Thursday, April 22, 2010

Reassuring Failure: CBC's Being Erica


Countless biographies, movies, and television programs celebrate the successes of great writers and literary figures. These odes track the lives of precocious and unique authors seemingly fated to brilliance, even when the poet protagonist does their best to throw it all away. Being Erica is not such a series. We meet Erica Strange, an English MA-holding call-centre employee in her early 30s, on the eve that she is fired, stood up by an internet chatroom date, and hospitalised after accidentally eating nuts, to which she is extremely allergic. While in the hospital, Erica meets Dr. Tom, a psychiatrist who asks her to make a list all her greatest regrets. After scribbling a long list of her biggest mistakes, Erica is sent back in time to fix them, giving her the chance to do the right thing. Her tasks range from helping out a drunk friend at a high-school dance to not picking sides in her parents divorce. What interests me most, however, are those stories that have to do with Erica’s failed attempts at writing, or at finding a career that suits her English major passions.
While the show’s premise of time-travelling psychotherapy sounds a bit goofy, Being Erica offers an honest look at the disappointments and tribulations that most writers face. Having failed to find a career in the literary field, Erica lusts after an old rival’s position as fiction editor at a Toronto publisher, and then goes back in time to try to steer her career more deliberately. Though Erica fails to rewrite her past into a successful present, she does manage to nail down a job as an editorial assistant at the fictional River Rock publishing house, where she makes coffee, files papers, and is bullied by her boss. Erica’s boss publicly mocks the overwrought stories Erica wrote as an undergraduate student, prompting Erica’s therapist to send her back in time to confront her overbearing poetry writing professor. Erica does not come back to the present a brilliant writer, but she does gain the confidence she needs to confront her new boss.
While Erica quickly settles in to her new job and even manages to get promoted to junior editor, in the second season of the show, the book she was responsible for editing and promoting turns out to be a flop. For this failure and some other workplace shenanigans, Erica gets the boot. She is subsequently sent back in time to see if she could have been a great novelist had she had the money and leisure to write instead of working, only to discover that money can’t buy writing chops or motivation. Erica also goes back to fix a major blunder that landed her in hot academic water, and to see if her MA could have been turned into a PhD and a career in academia. Turns out, Erica wasn’t meant for academics either. However, Erica finally decides a career in publishing is her real calling, and picks herself up to start her own small company in the third season of the show, which has yet to appear.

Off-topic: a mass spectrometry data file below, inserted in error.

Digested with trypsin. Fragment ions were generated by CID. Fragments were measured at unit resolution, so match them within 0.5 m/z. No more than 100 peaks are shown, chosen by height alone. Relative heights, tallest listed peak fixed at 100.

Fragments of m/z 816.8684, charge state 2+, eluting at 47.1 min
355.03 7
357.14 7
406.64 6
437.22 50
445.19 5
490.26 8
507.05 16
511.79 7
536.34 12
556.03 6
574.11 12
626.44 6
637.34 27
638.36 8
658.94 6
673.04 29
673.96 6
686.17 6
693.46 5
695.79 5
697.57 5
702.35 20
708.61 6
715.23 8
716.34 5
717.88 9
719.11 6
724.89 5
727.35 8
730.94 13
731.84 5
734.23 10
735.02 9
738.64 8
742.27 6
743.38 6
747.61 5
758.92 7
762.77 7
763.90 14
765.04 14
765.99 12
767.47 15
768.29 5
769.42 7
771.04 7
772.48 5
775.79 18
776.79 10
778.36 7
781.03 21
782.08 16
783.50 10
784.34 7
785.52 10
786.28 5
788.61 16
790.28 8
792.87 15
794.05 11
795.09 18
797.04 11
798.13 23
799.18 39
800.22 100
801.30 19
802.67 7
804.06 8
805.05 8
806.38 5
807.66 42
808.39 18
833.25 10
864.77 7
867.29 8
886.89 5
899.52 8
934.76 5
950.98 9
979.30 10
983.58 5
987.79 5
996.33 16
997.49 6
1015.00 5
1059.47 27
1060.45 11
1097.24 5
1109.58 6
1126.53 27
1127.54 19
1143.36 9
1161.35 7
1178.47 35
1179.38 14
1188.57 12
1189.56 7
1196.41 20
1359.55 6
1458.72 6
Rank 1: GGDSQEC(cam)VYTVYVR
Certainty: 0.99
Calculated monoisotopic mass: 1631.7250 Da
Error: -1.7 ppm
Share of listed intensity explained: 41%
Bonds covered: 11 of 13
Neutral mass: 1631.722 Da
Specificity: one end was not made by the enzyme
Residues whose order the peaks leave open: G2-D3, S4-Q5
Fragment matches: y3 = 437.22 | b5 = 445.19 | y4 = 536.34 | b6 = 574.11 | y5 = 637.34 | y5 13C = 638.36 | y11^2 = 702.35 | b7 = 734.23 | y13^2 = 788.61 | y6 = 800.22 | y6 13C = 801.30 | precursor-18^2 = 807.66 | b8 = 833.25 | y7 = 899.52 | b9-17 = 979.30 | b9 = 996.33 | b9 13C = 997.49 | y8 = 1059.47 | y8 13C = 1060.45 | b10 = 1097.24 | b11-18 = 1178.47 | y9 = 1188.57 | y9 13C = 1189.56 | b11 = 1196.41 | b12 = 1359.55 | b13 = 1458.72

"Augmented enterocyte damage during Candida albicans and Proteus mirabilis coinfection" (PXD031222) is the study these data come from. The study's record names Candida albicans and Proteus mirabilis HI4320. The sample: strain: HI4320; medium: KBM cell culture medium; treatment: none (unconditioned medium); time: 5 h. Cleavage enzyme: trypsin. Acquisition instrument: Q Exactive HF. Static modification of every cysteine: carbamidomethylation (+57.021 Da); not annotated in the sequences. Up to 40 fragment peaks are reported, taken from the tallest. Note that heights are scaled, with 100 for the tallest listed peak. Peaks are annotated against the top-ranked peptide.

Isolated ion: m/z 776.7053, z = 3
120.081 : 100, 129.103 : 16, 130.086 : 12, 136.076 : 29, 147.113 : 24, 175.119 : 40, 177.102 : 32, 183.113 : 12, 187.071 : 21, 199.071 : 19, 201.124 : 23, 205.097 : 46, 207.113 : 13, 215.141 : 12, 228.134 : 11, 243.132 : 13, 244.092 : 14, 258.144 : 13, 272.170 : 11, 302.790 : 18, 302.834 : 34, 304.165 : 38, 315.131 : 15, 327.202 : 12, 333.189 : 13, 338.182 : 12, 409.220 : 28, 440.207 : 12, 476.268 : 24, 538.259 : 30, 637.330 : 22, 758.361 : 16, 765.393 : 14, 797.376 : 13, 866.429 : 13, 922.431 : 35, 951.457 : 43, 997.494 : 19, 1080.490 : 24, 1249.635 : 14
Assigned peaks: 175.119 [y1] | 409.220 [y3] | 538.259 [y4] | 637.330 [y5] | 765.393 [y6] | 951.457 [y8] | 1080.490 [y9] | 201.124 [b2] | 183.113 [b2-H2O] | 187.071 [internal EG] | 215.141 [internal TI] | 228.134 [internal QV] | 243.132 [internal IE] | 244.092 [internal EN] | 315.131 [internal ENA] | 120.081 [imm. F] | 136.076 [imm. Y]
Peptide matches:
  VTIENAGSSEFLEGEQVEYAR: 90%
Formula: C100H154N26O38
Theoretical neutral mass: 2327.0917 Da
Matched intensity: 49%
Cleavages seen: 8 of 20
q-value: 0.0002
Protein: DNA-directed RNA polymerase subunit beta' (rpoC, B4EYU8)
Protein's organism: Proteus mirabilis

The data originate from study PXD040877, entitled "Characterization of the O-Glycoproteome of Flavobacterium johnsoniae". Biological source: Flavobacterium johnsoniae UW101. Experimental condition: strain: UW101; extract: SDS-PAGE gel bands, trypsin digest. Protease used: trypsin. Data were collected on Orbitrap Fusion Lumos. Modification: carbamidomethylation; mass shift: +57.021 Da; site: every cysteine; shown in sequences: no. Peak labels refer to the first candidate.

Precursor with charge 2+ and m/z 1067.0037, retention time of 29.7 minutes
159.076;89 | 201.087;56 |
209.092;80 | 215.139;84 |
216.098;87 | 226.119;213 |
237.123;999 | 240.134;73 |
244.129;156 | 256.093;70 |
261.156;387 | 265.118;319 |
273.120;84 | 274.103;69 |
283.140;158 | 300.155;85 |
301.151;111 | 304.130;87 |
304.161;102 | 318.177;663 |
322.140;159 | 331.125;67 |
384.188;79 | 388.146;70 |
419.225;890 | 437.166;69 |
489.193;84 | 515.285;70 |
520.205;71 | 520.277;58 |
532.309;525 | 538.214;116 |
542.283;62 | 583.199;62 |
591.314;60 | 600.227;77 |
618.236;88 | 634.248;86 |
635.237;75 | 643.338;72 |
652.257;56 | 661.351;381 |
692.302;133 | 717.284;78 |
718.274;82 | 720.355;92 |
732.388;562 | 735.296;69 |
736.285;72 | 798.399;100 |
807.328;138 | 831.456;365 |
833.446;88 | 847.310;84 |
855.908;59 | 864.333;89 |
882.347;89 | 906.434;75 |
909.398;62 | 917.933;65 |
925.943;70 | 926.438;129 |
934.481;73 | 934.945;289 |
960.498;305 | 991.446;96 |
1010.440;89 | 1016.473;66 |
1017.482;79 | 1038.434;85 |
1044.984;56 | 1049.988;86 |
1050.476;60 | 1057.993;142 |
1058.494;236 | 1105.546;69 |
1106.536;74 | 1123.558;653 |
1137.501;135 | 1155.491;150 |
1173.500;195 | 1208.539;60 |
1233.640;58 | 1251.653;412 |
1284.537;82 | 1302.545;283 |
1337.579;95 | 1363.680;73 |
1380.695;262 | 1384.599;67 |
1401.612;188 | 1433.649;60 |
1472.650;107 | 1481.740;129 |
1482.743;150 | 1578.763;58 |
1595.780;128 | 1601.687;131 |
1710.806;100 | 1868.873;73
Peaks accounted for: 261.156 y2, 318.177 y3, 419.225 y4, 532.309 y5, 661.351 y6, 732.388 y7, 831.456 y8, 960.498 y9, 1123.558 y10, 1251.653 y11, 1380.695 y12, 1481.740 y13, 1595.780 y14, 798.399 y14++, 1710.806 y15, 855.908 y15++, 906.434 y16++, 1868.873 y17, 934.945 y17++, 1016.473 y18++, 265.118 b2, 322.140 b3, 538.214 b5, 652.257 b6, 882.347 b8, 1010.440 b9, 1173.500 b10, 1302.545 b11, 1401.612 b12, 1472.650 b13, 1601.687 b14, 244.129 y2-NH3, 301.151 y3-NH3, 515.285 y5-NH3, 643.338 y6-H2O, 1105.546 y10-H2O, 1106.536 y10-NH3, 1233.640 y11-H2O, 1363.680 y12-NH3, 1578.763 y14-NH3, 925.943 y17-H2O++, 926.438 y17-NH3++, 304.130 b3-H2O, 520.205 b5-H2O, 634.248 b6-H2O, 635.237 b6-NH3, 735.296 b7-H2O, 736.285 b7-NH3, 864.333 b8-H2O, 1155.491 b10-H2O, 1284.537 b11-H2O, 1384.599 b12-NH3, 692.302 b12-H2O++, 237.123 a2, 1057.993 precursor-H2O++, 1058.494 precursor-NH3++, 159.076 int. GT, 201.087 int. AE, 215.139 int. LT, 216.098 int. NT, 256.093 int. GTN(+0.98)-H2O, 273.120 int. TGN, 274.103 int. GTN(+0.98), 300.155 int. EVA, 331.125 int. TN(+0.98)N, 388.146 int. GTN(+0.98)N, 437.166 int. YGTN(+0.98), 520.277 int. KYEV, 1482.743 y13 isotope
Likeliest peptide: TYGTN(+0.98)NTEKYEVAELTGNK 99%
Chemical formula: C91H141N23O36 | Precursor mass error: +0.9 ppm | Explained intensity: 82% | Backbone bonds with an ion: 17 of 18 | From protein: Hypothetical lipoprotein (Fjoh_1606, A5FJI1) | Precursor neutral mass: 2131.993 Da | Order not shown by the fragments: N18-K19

Erica Strange is an endearing character because while she is not fated to literary greatness, she isn't a total failure, either. Aside from the cutesy, fluffy entertainment that this show offers, Being Erica also provides realistic assurance for the average writer. This programs suggests that you don’t need to have published a book, landed a great literary job, or proved yourself to be a literary genius by the time you’re twenty-two in order to eventually find your stride as a writer and to find an interesting literary job that makes you happy. Like most of us, Erica is still getting there. It’s both fun and comforting to watch. Also, you can watch the whole two seasons free online through CBC.

Helen Hajnoczky recently completed her BA Honours in English and creative writing from the University of Calgary, where her research focused on feminist avant-garde poetics. Her work has appeared in Nod, fillingStation, Rampike, and Matrix magazines, as well as in a variety of chapbooks. She is the current poetry editor of fillingStation magazine. Her first book of poetry, Poets and Killers: A Life in Advertising, is forthcoming from Snare Books.

3 comments:

John Lofranco said...

I like this show because it is filmed around the neighbourhood where I grew up (the house she lives in is on Palmerston Ave, a very nice street with fun lamp posts). I also enjoy the literary aspects of it. Most of all though, the time travel. So cool. I love time travel.

Ross McKie said...

The show's inadvertent theme speaks more to a burgeoning dystopia than to the self-actualization of some half-baked Goethe Super(Wo)man. It's cutesy apocryphra bespeaks of the story of a wanderer, who knows that not even the lessons of time can silence (at best they mute) the nagging reality of utter alienation, first from one's tribe and then, through juvenile (sitcom, it's true) psychoanalysis, from one's self.

This is a popular theme more boldly tackled by the likes of Douglas Coupland than Erica creators. Sure, it's just TV, but this theme is there and the show--for the sake of both drama and comedy-- would be better served to embrace more this sad aspect of the present condition of twenty and thirty-somethings (et al?).

She is not alone. She chooses to isolate and concentrate on only her goals. She is self-absorbed and a boob (Sanch Panza?). She is mildly hysterical about trivial matters. Now, this can be good drama but it's no celebretory social commentary that enlightens us to the struggles of the New Woman. (It's not gender specific, actually. She could easily be Being Eric.)

Again, it's sad what she represents. The show would do well to think about this darker, somewhat buried theme and bring it out into the light. Let her struggle with Self through a more literate struggle with Other.

Ross McKie said...

Pardon me. That's "Sancho Panza."